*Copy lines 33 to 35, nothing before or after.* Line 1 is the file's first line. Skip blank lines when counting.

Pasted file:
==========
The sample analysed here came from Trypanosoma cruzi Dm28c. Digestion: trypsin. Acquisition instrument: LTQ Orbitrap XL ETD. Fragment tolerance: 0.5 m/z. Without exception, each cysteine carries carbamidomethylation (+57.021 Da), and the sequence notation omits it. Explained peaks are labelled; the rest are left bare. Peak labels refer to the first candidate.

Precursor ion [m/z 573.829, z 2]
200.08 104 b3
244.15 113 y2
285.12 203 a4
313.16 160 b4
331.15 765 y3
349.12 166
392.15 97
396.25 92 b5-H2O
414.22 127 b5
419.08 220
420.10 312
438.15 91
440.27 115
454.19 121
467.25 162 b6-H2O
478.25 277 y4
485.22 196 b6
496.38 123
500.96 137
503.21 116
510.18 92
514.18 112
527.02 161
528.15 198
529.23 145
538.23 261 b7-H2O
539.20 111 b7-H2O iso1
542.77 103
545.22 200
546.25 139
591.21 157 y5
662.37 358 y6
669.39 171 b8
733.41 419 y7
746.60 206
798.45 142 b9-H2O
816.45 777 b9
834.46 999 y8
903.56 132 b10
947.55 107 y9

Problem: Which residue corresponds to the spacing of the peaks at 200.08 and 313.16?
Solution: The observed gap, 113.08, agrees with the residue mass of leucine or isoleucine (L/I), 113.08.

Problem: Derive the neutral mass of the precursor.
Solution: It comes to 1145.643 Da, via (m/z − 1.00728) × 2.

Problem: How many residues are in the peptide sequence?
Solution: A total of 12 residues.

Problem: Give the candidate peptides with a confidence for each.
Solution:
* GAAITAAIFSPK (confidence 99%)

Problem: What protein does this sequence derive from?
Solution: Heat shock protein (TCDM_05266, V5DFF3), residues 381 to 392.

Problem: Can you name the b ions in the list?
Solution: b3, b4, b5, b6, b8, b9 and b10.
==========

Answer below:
591.21 157 y5
662.37 358 y6
669.39 171 b8